Similarly with patriotism.  which my somewhat outdated dictionary (Concise Oxford  4th edition 1951) defines as being "zealous for the freedoms of one's country."  Given that, you can see why the Brexiteers are fond of it.  A lot depends on what you mean by "freedom."  Making decisions free of parliamentary scrutiny? Freedom to get rich at the expense of others?

We have seen in the nightmare  of the US under Trump how easily excessive nationalism -  "America First," "Make America Great Again" - can imperil  democracy and become the first steps towards fascism.

The progressive left, of which the Labour Party is the major part, needs to concentrate on the more mature virtues of co-operation and caring.  The early socialists were determined internationalists.  I hope the Labour  Party will remember that part of its heritage whilst keeping its undoubted patriotism understated - a given.

Thursday, 28 January 2021

100 000 Deaths: the Indictment.

The landmark figure of 100 000 coronavirus related deaths was officially reached yesterday though I'd thought I'd seen the figure earlier. The Prime Minister has said he is "sorry," and he may be genuinely so, but it has the sound of the routine "sorry for your loss" which features on funeral condolence cards rather than an admission of responsibility for errors made.

Though the 100 000 deaths indicates not just lives cut short but  several hundred thousand grieving friends and relative, the total figure itself is not a measure of the competence with which the pandemic has been dealt.  For that  a more useful measure is number of deaths related to population size.  For that, on yesterday's figures, the UK comes fourth from the bottom, above San Marino (194 deaths per hundred thousand) Belgium (180) Slovenia 163) and UK (148) .

The table of related countries then reads:

UK:               148  deaths per  hundred thousand population

Italy:             142

US                128

France:         109

Germany:        64

Ireland:            61

Canada:          50

Australia:          3.6

New Zealand:  0.53 

World beaten rather than world-beating, Prime Minister Johnson refuses the Opposition's repeated requests for an enquiry into why we are doing so badly.  His argument is that the government needs to concentrate all its resources  on dealing with the pandemic - an argument that held no sway when it was suggested that the  Brexit transition period should be extended for a year.  

Given that one medical expert has predicted  there could easily be a further 50 000 deaths before control is achieved, it would seem to be in the nation's best interest, if not the government's reputation, that an enquiry  be held now in order to establish what went wrong and how to avoid similar errors in the future.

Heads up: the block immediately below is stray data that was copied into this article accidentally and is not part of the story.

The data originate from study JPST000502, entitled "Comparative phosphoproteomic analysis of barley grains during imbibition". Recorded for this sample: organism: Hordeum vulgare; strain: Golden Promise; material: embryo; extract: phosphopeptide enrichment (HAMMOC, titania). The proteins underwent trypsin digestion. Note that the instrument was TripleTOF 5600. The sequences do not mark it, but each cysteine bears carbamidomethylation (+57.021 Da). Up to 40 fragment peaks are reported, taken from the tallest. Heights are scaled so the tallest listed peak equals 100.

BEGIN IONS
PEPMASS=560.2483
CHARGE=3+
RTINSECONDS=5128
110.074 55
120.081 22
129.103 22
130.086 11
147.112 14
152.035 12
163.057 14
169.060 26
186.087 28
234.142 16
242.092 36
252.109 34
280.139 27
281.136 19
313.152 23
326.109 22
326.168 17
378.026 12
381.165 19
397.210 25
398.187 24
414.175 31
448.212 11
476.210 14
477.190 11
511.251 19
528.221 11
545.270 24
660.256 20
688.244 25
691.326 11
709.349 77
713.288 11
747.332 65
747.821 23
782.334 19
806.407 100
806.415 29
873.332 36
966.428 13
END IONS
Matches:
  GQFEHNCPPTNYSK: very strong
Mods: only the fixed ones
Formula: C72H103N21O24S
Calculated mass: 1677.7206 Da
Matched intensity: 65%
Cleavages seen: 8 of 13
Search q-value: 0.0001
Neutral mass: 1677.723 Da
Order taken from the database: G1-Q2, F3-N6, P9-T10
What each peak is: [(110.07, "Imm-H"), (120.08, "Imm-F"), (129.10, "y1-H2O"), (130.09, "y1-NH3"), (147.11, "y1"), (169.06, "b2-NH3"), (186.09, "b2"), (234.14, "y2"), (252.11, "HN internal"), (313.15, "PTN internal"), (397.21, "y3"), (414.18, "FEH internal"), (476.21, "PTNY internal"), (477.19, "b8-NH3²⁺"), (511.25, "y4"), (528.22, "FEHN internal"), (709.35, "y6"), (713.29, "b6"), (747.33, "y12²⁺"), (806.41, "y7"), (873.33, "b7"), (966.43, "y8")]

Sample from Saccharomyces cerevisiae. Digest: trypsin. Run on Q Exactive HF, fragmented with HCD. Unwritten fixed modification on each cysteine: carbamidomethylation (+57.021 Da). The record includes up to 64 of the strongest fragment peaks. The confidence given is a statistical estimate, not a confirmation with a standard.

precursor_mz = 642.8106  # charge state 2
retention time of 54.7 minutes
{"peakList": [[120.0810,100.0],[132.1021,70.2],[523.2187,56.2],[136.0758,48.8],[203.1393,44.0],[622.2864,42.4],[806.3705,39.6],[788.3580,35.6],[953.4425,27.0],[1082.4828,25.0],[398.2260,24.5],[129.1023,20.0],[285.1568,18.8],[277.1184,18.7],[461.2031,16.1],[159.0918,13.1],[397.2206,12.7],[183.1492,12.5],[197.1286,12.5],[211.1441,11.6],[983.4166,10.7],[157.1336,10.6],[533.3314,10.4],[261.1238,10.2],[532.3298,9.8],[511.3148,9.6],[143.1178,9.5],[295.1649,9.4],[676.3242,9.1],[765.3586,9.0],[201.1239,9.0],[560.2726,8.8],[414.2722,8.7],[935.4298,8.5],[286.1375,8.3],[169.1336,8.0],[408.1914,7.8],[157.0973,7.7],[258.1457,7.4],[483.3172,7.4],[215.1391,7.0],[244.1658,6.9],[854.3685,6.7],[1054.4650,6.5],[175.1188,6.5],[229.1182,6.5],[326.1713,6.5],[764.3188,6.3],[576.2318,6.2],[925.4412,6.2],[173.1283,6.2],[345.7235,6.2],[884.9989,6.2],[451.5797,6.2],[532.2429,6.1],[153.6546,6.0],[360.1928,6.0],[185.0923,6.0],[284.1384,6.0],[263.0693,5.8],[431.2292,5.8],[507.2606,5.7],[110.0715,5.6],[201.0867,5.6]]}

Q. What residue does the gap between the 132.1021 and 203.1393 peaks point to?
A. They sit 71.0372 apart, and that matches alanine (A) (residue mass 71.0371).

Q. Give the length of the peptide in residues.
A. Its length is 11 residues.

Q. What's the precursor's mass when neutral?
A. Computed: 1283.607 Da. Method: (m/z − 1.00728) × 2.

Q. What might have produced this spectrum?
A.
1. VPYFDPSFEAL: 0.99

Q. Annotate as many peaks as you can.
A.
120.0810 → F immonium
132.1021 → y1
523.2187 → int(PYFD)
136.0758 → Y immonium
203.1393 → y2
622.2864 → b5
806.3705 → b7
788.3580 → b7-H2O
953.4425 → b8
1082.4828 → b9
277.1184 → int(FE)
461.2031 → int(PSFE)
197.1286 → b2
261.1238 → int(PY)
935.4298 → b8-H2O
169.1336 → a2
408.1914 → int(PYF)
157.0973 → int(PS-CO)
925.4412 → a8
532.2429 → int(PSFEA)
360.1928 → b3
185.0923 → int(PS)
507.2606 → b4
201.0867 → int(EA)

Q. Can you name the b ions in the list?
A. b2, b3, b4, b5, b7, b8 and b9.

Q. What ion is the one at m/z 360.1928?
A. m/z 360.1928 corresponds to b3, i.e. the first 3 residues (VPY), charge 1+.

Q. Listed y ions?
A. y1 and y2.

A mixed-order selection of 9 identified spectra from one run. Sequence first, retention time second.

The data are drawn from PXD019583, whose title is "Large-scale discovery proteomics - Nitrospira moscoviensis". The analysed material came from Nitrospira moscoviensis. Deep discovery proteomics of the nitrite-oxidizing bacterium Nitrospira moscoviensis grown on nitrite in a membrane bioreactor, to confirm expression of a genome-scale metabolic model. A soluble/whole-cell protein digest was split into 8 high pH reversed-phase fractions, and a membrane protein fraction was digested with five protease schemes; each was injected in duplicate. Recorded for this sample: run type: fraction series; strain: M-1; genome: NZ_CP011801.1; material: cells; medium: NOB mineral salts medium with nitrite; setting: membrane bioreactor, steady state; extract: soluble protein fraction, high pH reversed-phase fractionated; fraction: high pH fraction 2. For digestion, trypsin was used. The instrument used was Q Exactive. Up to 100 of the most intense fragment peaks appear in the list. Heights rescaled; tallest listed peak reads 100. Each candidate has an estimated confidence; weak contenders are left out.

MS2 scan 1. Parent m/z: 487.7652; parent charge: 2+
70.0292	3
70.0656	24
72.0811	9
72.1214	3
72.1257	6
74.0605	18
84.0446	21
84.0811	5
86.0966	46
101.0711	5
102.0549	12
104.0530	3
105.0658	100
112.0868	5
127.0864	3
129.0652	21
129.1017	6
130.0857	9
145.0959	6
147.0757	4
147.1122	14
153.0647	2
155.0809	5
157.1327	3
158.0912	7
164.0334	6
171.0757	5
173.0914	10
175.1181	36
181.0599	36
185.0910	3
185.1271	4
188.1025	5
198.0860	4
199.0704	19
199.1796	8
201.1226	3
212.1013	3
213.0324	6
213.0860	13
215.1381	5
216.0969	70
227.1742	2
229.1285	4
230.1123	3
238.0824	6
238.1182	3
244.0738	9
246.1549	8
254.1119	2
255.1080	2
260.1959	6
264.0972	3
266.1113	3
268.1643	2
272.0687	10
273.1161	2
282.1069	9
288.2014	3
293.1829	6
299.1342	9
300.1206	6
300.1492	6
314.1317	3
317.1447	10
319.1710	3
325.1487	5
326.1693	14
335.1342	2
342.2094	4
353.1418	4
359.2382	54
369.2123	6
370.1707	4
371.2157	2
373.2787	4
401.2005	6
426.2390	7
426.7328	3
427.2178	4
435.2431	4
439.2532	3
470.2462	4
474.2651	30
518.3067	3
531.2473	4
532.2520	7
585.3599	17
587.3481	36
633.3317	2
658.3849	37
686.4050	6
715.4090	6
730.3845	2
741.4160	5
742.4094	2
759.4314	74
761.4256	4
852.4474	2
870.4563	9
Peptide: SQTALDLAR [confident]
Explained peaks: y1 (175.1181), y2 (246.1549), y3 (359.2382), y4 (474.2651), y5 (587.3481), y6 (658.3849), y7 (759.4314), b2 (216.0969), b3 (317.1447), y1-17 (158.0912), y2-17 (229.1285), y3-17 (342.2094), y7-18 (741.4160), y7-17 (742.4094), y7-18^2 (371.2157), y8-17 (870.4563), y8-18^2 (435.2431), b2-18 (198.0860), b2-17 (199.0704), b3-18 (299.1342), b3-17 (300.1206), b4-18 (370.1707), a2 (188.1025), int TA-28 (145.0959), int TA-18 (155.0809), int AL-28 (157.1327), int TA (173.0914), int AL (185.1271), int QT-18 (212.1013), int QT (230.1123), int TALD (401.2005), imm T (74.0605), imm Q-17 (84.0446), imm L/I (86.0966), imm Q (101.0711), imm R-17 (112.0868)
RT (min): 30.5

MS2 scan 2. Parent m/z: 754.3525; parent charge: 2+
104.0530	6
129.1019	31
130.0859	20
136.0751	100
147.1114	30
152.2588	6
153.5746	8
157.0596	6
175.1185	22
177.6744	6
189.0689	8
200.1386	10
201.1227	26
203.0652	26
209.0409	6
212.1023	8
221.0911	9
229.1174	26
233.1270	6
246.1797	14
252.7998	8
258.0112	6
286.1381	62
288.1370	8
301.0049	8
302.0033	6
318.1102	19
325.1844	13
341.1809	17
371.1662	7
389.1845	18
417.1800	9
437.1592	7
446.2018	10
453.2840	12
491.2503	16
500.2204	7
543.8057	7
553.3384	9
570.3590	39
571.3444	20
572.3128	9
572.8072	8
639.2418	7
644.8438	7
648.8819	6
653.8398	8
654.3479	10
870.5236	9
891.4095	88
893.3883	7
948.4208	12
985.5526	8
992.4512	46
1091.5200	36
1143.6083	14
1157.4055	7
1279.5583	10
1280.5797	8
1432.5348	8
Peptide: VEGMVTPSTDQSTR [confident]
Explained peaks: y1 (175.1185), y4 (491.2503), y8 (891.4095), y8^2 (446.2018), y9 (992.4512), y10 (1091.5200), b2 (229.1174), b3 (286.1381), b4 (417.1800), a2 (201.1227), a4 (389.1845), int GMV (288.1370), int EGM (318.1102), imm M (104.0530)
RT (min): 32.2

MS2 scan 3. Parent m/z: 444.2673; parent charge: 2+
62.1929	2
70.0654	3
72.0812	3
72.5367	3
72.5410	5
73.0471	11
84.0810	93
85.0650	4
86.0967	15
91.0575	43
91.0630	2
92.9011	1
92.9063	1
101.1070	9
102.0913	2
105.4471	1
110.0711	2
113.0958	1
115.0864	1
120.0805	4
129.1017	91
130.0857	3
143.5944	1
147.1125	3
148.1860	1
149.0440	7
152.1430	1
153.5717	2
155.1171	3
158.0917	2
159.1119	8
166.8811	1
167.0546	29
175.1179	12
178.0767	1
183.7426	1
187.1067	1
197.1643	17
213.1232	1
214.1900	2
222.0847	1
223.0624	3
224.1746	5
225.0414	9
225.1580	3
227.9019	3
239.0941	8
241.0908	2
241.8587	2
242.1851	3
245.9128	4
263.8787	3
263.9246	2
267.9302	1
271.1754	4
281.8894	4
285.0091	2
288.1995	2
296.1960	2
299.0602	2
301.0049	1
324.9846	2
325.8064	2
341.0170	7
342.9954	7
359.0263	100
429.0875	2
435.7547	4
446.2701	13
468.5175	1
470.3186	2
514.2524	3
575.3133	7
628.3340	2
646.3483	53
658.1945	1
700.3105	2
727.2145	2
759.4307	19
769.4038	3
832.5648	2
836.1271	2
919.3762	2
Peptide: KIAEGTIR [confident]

On the whole criticisms of the government can be summed up in the phrases: "always behind the curve," "too little too late," with trust diminished through  "muddled messages" and a "bad examples," from those making the rules but not obeying them

Here's an outline, as comprehensive as I can make it, of the issues which  should be examined.

  •  inadequate funding of the NHS as a result of the of the austerity programme since 2010, so that it lacks the spare capacity to deal with a major emergency;
  • the failure to act on the  report of the Cygnus simulation of a pandemic in 2018;
  • the consequent lack of personal protective clothing and an effective planning, implementation  and communications network;
  • the  casual, even flippant, attitude towards the virus in the early stage (Johnson shaking hands with people possibly infected and his attendance at an international rugby match,  Goodwood held);
  • the  delayed lockdown in the Spring, 2020, which it is estimated cost 10 000 avoidable deaths;
  • discharge of elderly patients from hospitals to care homes without first testing them for Covid;
  • failure to complete  the promise of laptops to households without them to facilitate home learning;
  • inadequate restrictions on visitors from outside the UK;
  • the failure of the test and trace system outsourced to the private sector and costing £12bn;
  • contracts for services and supplies to apparently ill-qualified "friends" rather than through established procedures;
  • the less than adequate furlough scheme;
  • the premature exit from the first lockdown;
  • the "eat out to help out" scheme which helped spread the virus;
  • Dominic Cummings's trips to the North East and to Barnard Castle, and failure to sack or even censure him;
  • the insistence that  most university students resume their courses on campus;
  • the failure to have a "circuit breaker" in the October 2020 half-term; 
  • the failure of the tiered lockdown scheme;
  • the offer of a five day household mixing period permitted over Christmas, only reduced to one day at the last moment;
  • schools forced to return for the Spring term (cancelled after one day);
  •  the delayed New Year 2021 lockdown.

Further suggestions will be welcomed

 A fair-minded enquiry will no doubt rate some of the above as understandable and perhaps excusable. Most important is to examine the alleged trade off  between preventing the spread of the virus and keeping the economy going.  

Without it, however, the government continues to repeat its mistakes and tackles the pandemic though up-beat language rather than evidence-led thinking